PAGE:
Erdogan Looks To Recreate Ottoman Empire
Russian state-run media is reporting on Syrian mercenaries being moved by Turkey to aid Azerbaijan in its fight against Armenia over the ‘frozen Soviet conflict’ of the Nagorno-Karabakh border region. CDMedia reported on this situation in mid-July. At the time Baku and Ankara both denied the allegations. Turkey has also used Syrian Sunni fighters against Russian-backed forces in Libya.
Several Telegram channels have reported that about 500 Turkish-backed troops previously stationed in Syria, namely fighters belonging to the Sultan Murad Division, the Free Syrian Army and Hamzat, have been deployed to Azerbaijan. Nezavisimaya Gazeta’s sources note that this information is pending confirmation, however, it is likely to be genuine. Baku held a protest several days earlier, calling on Turkey “to save Azerbaijan from the Armenians and the Russians.” They called on the government to place a Turkish military base on the territory of Azerbaijan and take revenge for the July clashes on the Armenian-Azerbaijani border, wrote Russian state news agency TASS.
Turkish TV showed footage from the demonstration, which later was picked up by several Russian media outlets. There is no official response from Moscow regarding this matter, and it is unclear whether Baku had allowed this protest to take place. Igor Dimitriev, an expert on the region, said on his Telegram channel that “the Turks have de facto built a military base in Azerbaijan.” “There are rumors going around claiming that after the drills [large-scale Azerbaijani-Turkish drills held in July-August 2020 – newspaper], Turkey left some of its troops in Azerbaijan, including F-16 jets with personnel in addition to a unit of Turkish drones,” the expert said.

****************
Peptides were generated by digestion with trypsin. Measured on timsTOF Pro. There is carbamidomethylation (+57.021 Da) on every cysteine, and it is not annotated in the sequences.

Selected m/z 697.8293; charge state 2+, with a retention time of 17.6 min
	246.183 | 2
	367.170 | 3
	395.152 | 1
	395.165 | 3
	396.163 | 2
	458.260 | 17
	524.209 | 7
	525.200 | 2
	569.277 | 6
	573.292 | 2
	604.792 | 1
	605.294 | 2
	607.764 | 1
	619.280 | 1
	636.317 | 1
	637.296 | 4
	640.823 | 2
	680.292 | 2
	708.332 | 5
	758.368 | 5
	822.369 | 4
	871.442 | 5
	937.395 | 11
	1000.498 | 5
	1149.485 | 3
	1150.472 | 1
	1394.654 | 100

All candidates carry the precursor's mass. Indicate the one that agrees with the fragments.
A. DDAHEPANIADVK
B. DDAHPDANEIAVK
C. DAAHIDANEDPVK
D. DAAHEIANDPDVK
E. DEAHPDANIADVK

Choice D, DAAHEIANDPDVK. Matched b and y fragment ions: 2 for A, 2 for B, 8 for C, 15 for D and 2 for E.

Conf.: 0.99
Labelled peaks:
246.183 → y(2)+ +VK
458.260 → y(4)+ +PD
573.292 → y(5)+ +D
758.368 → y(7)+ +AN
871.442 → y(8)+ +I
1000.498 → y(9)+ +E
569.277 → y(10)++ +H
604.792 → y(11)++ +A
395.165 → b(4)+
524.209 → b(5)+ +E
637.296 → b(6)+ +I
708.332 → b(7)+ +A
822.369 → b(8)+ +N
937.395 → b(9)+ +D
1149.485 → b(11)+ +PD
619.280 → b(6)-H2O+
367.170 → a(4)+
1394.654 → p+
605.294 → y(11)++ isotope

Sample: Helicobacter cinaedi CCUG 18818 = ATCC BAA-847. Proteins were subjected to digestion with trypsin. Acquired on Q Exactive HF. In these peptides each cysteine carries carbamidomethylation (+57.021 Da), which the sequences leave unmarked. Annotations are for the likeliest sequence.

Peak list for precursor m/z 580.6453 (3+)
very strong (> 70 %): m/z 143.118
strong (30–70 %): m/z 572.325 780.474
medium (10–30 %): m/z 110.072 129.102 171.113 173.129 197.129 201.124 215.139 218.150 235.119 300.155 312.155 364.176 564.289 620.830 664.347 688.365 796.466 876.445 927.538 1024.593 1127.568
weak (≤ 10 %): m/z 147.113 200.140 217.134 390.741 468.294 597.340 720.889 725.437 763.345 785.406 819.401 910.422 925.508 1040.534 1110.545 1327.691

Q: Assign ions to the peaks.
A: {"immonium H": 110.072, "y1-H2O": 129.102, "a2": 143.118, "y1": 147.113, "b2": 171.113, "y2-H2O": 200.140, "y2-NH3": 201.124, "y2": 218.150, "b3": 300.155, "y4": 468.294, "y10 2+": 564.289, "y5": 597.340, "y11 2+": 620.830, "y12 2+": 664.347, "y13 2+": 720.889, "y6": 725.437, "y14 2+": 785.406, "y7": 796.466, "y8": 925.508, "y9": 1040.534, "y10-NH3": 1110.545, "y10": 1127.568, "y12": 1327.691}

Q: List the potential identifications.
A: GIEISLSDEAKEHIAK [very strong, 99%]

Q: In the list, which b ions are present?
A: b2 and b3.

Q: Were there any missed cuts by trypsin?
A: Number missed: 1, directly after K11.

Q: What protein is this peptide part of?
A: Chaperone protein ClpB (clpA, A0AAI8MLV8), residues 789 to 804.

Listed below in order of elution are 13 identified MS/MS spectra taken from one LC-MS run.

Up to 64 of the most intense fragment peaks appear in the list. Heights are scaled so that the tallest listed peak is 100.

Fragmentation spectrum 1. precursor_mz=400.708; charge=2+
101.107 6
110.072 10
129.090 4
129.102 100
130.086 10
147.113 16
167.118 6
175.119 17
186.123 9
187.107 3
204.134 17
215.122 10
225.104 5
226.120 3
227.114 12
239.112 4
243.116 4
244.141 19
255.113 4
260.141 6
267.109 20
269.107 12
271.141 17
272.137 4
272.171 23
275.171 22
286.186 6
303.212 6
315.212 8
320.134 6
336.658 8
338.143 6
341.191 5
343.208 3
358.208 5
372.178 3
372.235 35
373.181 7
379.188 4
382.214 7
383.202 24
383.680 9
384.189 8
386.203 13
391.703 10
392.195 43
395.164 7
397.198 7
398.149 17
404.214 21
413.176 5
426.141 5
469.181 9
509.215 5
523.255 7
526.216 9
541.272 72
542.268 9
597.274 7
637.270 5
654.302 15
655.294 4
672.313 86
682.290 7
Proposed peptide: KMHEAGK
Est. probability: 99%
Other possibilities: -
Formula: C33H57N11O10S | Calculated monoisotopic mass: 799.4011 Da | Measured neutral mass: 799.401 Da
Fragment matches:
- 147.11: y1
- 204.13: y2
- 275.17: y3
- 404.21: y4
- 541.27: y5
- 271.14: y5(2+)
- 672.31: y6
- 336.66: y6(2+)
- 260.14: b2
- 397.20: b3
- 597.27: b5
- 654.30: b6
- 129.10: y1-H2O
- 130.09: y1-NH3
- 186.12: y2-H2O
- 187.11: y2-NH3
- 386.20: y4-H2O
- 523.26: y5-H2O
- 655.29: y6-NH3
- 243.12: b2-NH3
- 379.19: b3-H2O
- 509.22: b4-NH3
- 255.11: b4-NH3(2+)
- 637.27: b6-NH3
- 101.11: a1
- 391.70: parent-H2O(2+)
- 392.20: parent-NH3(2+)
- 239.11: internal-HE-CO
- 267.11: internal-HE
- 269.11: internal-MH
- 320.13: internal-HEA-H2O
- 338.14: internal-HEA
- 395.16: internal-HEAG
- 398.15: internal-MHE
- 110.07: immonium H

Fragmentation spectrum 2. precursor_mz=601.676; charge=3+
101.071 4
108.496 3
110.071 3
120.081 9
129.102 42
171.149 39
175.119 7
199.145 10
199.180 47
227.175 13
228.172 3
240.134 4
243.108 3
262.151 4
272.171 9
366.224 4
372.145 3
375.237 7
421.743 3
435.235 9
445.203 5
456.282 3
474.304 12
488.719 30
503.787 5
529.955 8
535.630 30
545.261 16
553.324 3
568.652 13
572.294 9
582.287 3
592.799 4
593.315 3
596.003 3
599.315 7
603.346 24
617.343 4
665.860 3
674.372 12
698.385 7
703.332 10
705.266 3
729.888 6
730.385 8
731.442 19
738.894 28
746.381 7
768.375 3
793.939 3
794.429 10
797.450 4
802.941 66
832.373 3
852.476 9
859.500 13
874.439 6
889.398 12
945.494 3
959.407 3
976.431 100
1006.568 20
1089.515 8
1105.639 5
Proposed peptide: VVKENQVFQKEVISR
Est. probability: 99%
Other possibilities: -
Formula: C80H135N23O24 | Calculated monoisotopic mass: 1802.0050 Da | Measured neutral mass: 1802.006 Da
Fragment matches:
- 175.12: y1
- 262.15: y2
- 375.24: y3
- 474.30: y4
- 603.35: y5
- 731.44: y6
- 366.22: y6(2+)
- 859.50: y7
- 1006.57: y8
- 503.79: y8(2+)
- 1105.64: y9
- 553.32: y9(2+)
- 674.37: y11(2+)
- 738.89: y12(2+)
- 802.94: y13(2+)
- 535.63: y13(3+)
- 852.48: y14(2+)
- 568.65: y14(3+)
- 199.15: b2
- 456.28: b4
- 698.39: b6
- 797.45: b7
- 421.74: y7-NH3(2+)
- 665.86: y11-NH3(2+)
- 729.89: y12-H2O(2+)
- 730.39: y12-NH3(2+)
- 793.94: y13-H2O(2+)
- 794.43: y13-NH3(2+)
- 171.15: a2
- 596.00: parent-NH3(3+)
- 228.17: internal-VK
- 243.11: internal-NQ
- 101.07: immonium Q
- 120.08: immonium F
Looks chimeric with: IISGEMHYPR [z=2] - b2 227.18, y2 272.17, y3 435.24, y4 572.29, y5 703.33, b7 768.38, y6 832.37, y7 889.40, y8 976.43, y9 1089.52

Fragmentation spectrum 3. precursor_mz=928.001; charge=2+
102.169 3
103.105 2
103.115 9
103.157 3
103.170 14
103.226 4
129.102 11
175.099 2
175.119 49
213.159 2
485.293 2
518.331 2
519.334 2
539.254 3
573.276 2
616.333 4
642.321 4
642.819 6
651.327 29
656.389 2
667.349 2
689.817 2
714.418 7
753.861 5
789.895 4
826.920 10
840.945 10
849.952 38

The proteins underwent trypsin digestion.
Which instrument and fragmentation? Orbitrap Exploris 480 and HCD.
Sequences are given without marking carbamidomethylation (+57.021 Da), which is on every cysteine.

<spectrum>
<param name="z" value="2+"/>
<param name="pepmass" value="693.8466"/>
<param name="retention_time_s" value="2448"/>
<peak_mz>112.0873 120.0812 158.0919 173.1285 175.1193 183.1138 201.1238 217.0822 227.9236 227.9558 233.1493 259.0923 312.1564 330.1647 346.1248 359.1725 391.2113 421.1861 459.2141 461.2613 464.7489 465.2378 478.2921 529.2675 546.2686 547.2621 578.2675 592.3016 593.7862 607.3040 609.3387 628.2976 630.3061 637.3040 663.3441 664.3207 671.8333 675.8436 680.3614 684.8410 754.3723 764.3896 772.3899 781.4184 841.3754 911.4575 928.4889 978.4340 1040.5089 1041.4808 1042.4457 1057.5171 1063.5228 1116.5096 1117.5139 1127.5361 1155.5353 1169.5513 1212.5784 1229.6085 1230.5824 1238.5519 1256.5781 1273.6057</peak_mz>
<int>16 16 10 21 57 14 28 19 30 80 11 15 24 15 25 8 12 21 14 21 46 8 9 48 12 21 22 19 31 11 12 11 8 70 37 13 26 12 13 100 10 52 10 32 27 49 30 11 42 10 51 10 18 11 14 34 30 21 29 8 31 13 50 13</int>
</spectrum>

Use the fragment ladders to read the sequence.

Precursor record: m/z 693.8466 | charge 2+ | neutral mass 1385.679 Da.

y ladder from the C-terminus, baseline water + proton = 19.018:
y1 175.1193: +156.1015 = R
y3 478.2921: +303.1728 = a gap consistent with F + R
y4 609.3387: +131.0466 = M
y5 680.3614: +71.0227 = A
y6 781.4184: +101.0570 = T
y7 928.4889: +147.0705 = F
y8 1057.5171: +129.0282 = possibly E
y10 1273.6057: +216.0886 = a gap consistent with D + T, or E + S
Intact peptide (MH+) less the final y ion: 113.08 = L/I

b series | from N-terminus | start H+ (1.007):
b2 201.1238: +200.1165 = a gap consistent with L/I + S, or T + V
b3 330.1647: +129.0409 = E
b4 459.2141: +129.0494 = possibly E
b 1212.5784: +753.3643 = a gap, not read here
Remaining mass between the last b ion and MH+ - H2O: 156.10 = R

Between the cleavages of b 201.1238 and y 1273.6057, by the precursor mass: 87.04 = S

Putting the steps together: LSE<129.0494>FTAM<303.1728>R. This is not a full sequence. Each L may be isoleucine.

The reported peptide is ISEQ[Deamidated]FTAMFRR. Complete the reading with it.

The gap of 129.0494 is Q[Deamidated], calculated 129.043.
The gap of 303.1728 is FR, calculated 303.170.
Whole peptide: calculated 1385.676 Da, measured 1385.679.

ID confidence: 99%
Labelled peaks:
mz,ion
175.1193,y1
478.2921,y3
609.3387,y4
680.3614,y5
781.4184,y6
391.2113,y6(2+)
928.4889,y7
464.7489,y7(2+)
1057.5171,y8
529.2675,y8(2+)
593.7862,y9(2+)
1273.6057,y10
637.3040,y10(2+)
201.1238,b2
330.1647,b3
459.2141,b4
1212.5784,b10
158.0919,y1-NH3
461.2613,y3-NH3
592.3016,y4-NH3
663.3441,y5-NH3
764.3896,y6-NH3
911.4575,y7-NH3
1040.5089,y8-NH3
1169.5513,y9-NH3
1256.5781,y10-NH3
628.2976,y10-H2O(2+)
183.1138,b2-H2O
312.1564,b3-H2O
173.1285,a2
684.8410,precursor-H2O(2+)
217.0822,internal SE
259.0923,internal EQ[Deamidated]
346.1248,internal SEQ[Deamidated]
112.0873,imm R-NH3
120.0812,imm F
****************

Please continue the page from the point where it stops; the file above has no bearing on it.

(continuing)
Russia has long enjoyed a military base in Armenia, but has sold weapons to both sides in the conflict. Moscow has attempted to mediate the conflict in recent months as violence spiked in the South Caucasus region.
Turkey has strained relations with all its neighbors, including those in the NATO, with its oil and gas drilling in Greek commercial waters. Turkish President Erdogan seems to be attempting to recreate the Ottoman Empire. History is repeating itself in Central Asia.
Telman Abilov, who heads the Azerbaijani organization “Military Lawyers” thinks that an escalation of tensions on the border with Armenia may be related to gas shipments. “The escalation took place right after Turkey had reduced its purchase of Russian gas to a minimum. At the same time, Ankara has diversified its energy sources, namely by buying Azeri gas. On the other hand, Azerbaijani gas is set to enter the southern European market, where it will compete with Russian gas,” he said. Dimitriev wrote on Telegram that there is an opinion held by some Azerbaijanis that “the Russian-Armenian invasion seeks to undermine the construction of a transport corridor between the Caspian and Black Seas.”
Military commentator Shamil Gareev told the paper that Moscow is likely to be concerned with Turkey’s expanded presence in the Middle East more than with the gas corridor, as Turkey is a NATO state with the second largest army in the alliance. “The real possibility of a Turkish base appearing there, as well as Syrian militants backed by Turkey, are increasing tensions and fail to contribute to the peaceful regulation of the Armenian-Azerbaijani conflict, wrote TASS.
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